Calling the African-American Church Back

By positing Reformed theology as the truth worth experiencing in the predominantly black church, we are not attempting to re-invent the theological wheel. Instead we want to call the church back to the faith that has been articulated in the Scriptures and has long been advanced by the church (much of this truth has been ascribed in the church’s historic creeds and confessions). The Reformation was successful not because it was new or promoted new revelatory knowledge. On the contrary, it was successful because in bringing back the glorious gospel of grace it sought God’s glory through the recovery of his Word.

Michael Leach and Kenneth Jones have joined me in an effort to re-present Reformed theology to the predominantly African-American church.

Biblical theology (by Michael Leach). Mike begins the body of this book by laying the theological foundations for our proposal. He defines what biblical, experiential theology is. He then systematically and biblically sets forth the case for Reformed biblical theology and demonstrates how this theology is inherently experiential and best articulates the biblical view of what the church is and what it should be.

Biblical Preaching (by Anthony Carter). I define what biblical preaching is and how important it is to the church. I make the case for preaching that is Reformed, historical, and experiential. I also express the correlation between historic black preaching and Reformed theology and how the two naturally complement each other. In addition, appendixes 1 and 2 include some practical steps in sermon preparation, as well as a sample sermon.

Biblical Worship (by Anthony Carter). I address the subject of worship—its form and content in the church today. I define what biblical worship is and what it is not. I provide the case for Reformed, experiential, biblical worship within the predominantly African-American church and issue a plea to see the Word of God as central to all we do in worship. I also offer samples of orders of worship from predominantly black churches that hold to Reformed theology in appendix 2.

Biblical Spirituality (by Kenneth Jones). Ken Jones answers, How now should we live? In other words, Ken speaks of biblical sanctification. He looks at the development of African-American spirituality, its downturn, and the need for a biblical recovery. For this recovery, Jones sets forth true, biblical, Reformed, experiential spirituality that is based in a trust in the sufficiency of the inerrant Word of God.

A Reformation for this Generation

Our goal in this book is to add fuel to the fire that is this generation’s glorious reformation. And this one must be summed up in the two Latin phrases that found prominence during the sixteenth-century Reformation: Post tenebras lux and non nobis Domine.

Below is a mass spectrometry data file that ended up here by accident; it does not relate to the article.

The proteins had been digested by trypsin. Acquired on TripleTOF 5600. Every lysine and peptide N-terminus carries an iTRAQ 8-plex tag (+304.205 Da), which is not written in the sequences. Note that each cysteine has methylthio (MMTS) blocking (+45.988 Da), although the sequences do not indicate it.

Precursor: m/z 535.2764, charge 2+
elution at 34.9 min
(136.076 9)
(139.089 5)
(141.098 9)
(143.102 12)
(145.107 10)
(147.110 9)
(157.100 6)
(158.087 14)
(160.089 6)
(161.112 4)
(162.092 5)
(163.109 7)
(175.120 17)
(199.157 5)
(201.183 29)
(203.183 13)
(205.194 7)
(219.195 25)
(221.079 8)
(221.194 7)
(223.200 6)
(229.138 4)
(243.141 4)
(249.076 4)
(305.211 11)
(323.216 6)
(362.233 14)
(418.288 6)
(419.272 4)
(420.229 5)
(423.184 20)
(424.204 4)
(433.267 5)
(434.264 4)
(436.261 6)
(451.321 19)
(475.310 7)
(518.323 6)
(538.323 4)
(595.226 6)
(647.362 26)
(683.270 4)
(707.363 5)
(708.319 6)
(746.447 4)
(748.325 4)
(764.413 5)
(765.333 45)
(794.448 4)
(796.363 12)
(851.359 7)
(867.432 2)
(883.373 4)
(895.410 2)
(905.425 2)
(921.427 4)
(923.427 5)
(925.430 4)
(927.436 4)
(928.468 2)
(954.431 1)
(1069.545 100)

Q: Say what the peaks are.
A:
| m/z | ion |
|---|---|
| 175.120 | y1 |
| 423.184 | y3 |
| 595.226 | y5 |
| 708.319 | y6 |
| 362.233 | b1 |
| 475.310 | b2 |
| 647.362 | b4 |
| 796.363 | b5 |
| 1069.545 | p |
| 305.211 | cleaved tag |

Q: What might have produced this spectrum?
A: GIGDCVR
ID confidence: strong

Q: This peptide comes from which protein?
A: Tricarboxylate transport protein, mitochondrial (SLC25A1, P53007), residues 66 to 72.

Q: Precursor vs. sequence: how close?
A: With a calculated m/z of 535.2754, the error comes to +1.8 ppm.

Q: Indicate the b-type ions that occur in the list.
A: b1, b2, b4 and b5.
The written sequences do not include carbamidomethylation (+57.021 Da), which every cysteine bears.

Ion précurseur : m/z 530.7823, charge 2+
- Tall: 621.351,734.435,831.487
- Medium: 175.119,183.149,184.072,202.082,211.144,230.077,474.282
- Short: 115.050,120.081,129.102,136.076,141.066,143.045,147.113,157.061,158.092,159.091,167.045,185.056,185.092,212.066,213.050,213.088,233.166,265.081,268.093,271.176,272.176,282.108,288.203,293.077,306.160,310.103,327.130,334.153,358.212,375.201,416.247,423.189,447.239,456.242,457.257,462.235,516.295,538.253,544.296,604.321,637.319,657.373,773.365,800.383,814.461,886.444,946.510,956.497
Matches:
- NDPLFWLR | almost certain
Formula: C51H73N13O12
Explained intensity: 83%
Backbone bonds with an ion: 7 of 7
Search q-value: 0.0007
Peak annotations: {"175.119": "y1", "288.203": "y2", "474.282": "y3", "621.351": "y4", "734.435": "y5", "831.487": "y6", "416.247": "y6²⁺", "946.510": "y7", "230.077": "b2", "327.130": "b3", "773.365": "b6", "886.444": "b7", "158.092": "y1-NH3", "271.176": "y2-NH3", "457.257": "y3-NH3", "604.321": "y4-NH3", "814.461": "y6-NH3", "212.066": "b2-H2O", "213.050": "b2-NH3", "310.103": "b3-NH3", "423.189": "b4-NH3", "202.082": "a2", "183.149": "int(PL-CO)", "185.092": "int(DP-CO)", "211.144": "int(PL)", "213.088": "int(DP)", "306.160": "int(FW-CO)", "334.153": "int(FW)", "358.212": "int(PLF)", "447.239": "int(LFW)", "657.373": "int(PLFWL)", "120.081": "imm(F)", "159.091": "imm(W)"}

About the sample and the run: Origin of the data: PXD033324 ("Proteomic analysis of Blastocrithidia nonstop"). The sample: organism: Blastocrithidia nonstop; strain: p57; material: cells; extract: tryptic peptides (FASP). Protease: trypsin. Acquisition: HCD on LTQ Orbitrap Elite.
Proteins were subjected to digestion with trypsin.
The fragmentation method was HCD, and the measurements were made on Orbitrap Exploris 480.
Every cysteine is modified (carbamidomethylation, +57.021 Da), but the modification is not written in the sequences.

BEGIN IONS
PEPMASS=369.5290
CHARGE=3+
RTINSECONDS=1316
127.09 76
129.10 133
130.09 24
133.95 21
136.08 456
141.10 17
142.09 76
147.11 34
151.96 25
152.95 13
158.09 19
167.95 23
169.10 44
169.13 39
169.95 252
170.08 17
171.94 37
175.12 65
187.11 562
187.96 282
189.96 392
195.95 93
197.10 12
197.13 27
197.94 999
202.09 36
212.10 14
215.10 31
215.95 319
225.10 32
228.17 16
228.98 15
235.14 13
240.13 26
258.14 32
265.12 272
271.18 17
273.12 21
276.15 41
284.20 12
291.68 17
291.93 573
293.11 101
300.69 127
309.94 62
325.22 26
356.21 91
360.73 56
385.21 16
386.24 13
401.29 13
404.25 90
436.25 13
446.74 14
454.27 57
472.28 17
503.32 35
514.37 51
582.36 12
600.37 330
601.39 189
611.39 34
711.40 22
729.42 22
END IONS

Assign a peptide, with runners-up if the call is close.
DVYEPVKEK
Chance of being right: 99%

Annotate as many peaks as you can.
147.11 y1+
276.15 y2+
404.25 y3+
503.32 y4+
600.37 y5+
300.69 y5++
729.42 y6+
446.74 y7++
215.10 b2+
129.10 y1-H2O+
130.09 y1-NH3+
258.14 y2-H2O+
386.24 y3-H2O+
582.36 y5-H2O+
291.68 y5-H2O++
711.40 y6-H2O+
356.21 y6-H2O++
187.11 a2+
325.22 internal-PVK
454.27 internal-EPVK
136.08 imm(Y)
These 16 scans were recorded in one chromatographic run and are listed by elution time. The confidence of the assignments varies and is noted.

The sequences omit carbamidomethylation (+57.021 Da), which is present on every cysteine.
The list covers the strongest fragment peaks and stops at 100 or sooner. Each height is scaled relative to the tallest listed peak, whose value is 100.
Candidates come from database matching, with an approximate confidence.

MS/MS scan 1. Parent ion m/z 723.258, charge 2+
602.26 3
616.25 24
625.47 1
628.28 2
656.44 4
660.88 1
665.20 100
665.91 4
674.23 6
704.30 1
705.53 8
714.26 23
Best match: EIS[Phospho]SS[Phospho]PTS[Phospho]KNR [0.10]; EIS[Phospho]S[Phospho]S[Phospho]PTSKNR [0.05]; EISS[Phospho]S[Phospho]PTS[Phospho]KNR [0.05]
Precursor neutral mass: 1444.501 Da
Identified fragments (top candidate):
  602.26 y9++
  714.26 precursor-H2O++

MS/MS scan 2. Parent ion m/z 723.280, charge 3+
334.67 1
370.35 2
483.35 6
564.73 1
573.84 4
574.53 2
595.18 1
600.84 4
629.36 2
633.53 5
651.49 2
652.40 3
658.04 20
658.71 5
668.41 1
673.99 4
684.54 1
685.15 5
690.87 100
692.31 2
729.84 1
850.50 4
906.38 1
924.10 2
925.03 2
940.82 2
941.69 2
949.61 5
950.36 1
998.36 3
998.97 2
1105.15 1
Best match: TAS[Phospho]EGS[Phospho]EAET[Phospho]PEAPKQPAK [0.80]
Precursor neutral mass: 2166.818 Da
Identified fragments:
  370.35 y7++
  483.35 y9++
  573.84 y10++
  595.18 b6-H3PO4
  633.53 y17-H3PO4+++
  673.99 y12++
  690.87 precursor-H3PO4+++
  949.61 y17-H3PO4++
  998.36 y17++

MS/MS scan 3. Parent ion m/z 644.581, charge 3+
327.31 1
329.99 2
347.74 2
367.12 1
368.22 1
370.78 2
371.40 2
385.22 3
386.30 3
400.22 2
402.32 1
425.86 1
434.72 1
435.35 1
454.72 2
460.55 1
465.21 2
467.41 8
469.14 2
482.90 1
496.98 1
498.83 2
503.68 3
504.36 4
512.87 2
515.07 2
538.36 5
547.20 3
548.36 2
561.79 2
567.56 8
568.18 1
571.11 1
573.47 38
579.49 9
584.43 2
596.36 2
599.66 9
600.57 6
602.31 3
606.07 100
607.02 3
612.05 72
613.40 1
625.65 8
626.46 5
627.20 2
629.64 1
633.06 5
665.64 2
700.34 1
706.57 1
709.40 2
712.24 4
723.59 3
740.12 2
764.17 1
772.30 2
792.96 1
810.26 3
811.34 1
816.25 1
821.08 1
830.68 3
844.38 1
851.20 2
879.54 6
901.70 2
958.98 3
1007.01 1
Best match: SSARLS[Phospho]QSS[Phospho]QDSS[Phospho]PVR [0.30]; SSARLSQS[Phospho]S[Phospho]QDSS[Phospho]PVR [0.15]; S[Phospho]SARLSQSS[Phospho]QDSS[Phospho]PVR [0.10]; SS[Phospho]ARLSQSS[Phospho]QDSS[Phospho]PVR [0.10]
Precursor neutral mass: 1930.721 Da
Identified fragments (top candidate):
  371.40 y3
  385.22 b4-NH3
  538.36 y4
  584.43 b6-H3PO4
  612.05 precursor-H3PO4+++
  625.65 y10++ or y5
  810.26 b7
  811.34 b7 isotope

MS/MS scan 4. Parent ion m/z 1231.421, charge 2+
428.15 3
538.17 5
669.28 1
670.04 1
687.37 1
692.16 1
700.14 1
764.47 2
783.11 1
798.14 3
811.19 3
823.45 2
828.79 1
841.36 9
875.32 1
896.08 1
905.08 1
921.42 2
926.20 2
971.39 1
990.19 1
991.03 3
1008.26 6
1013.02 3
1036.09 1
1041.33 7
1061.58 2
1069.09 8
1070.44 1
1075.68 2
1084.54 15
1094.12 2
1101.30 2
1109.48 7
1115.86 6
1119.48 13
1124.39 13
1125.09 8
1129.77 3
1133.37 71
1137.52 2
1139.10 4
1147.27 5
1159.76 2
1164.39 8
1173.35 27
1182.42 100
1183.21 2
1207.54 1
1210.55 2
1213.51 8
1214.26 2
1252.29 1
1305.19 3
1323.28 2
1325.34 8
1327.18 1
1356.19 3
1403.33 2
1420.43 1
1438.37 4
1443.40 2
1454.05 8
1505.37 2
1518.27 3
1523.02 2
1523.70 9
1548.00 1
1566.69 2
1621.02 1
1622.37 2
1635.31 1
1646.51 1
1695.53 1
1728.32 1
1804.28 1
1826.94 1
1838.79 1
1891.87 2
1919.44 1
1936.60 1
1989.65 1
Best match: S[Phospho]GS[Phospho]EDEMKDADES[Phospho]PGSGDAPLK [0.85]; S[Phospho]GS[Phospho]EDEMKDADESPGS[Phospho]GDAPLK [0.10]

Post tenebras lux is translated “after darkness, light.” This slogan identified the essence of the Reformation. Luther and the other reformers were not attempting to reinvent the church, only to shed light upon the darkness of its doctrine and worship. It was their belief that truth would win out over error, if truth would be known. Today we have the same conviction. The church does not need to be reinvented, God forbid. It once again needs the light of the truth that is the glorious and biblical doctrines recovered during the Reformation. The darkness that has enveloped the church will by God’s grace and in his providence give way to a light—brilliant and wonderful. It is a light that is beginning to shine through this present darkness. What a great light it will be! As the prophet said,

“The people who walked in darkness have seen a great light; those who dwelt in a land of deep darkness, on them has light shined” (Isa. 9:2).

Non nobis Domine, translated “not to us, Lord,” is taken from the first line of Psalm 115. The Reformers understood that if God were going to restore his glory and majesty to the church once again, it was going to be for his name and for his glory alone. And if God would visit his people, he would do so for his name and his glory alone. they knew that the glory of God was in the Gospel of Christ. Subsequently, they all with a singular voice wrote and preached, “Not to us, O L..., not to us, but to your name give glory” (Ps. 115:1). Today will be no different. the reformation that we pray and labor for in the church in general (and the African-American church in particular) is a reformation that will only come because God determines to glorify himself through us and to us, not for our glory, but for his alone. So we, like the magisterial reformers, proclaim and pray non nobis Domine. It is my prayer that it will be the undercurrent and foundation of all we write, preach, and pray.